Internal attitudes toward the company took hits too. The slice of employees who worked in Sherman Oaks felt collaboration suffered when an office with cubicles replaced a smaller, open-floor-plan space. Website development felt rushed, yet deadlines were never met.
A former executive and former developer tied mismanagement to heavy alcohol drinking in the office and rifts between executives about priorities. Developers in Los Angeles, working in tandem with contractors in Ukraine, griped about orders to build unneeded “eye-candy,” such as customizable dashboards, to impress Windhorst’s firm.
All the while, CEO Ian Sharpe mostly worked from Vancouver. Windhorst said he didn’t know about the arrangement initially and expressed disappointment with Sharpe’s refusal to move.
People close to Sharpe, who worked at Atari and Electronic Arts, say Azubu’s discomforting financial outlook left him wary about moving his family to Southern California. Sharpe, who left the company last summer to found an e-sports video advertising company with another former Azubu executive, declined to comment for this story.
Most start-ups receive investment cash through infrequent large deposits. They may start with $1 million, get tens of millions of dollars from venture capitalists 18 months after and take an even bigger chunk from deeper-pocketed funds a couple of years later.
Azubu saw nothing like this. It got tiny, monthly installments of debt that could be paid back with company stock. Sharpe demanded six months of advance funding so he could make long-term budgets, but he received recurring $1 million transfers days after bills came due for slightly more, multiple sources said.
Former workers said vendors such as technology providers and contract software developers found Azubu’s situation bizarre. The company was often late and rarely paid the full balance, but never went into default.
Employees say they received delayed paychecks on occasion, and for a time were paid once a month in violation of state law requiring two paydays. Morale disintegrated as plans fizzled to award workers a promised 10% company stake.
“The product was slow. The strategic leadership was absent. The funding situation was monstrously counterproductive,” said a former high-ranking employee speaking on the condition of anonymity. All “in a ruthless competitive environment that included a tough hill to climb.”
Sharpe struggled to even beg for Sapinda’s attention, the source said. The CEO once spent hours outside the investor’s London office, hoping to see a familiar face pass by.
Venture capitalists and mutual funds Sharpe pitched for cash rejected involvement because of Sapinda’s monopoly over Azubu, people said. Activision Blizzard, Yahoo and Tencent talked to the company about an acquisition, but didn’t bite.
Revenue, about $1 million a year from licensing deals and a tiny bit more from advertising, barely covered two months of payroll, according to people familiar with the matter.
Any remaining internal enthusiasm evaporated last February. Two months earlier, the company announced closing a nearly $60 million bond sale through Sapinda, providing more than enough for a major expansion of ad sales and video production. Executives expected $15 million upfront and planned to spend $35 million by mid-2017.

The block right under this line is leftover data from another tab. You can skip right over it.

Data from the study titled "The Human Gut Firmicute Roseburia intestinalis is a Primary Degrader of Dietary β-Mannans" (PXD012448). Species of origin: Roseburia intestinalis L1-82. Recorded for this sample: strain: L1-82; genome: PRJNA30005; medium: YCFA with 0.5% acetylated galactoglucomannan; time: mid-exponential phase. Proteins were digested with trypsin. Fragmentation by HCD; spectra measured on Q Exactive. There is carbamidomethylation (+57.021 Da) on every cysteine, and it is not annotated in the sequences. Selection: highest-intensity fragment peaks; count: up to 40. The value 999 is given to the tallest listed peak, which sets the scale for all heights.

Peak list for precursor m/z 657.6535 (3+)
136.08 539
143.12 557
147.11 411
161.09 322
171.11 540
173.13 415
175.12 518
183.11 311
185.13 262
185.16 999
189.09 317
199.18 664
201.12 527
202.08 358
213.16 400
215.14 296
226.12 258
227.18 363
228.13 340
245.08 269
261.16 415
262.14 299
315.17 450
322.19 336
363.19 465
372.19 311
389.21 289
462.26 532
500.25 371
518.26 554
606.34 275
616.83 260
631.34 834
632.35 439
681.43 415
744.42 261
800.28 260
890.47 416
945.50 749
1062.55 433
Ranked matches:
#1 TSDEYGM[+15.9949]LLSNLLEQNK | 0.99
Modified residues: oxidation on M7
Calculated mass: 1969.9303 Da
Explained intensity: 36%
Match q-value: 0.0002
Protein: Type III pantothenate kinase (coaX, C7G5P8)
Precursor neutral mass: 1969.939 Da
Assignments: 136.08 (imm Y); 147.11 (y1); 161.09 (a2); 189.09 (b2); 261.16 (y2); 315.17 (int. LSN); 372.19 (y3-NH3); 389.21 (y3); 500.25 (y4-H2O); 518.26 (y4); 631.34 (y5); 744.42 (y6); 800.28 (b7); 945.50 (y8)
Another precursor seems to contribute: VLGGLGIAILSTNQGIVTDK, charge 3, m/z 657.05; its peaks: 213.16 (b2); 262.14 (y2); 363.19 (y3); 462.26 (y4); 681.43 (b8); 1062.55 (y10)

But the saving grace of funds never materialized as intended, and the misrepresentation sent employees fleeing.
Responding to inquiries from the Los Angeles Times in 2015, Sharpe noted a huge debt issuance was atypical for a tech start-up. He called it “very effective” nonetheless and described the investors as Windhorst’s friends.
Windhorst now admits only Sapinda purchased the bond. And he said he didn’t want to place all $60 million in the hands of an untrusted start-up team, pinning Azubu’s struggles on its leaders’ poor “execution.”
An earlier investor, Sallfort Privatbank of Switzerland, pulled out last year and successfully demanded its $7.5 million back. A representative for the bank didn’t comment.
Since McGarvey quietly arrived last May, he’s cut monthly expenses in half to about $1.2 million. He downsized to 50 employees from 75, ended contracts with dozens of less popular streamers and called for using Hitbox’s technology.
Soon, Azubu plans to relocate within Los Angeles and unveil a moneymaking plan that includes advertising as just one of several components. Through additional acquisitions and vertical integration, McGarvey expects Azubu to become a formidable alternative to Twitch and YouTube for gamers.
“There was some dysfunctional things that happened in the past,” he said. “But there wasn’t clarity in what the business was. There’s no longer a disconnect. There’s full alignment from Sapinda to me and my team.”
Burkland, the start-up finance expert unaffiliated with Azubu or Sapinda, said the strange financing arrangement until now has plausible explanations. Sapinda could have been short on cash, too distracted by its two dozen bigger investments or simply forcing people to scramble in hopes of bringing out the best in them. Whatever the cause, Sapinda issues consumed unreasonable attention of the previous regime.
Windhorst equivocated when asked whether he regrets holding back big checks.
“Maybe it would have been better, maybe it wouldn’t have been,” he said. “We have a portfolio of a few billion dollars of deployed capital, and this was a start-up. We’re not a venture capitalist. This was a not normal investment.”
Times staff writer James Rufus Koren contributed to this report.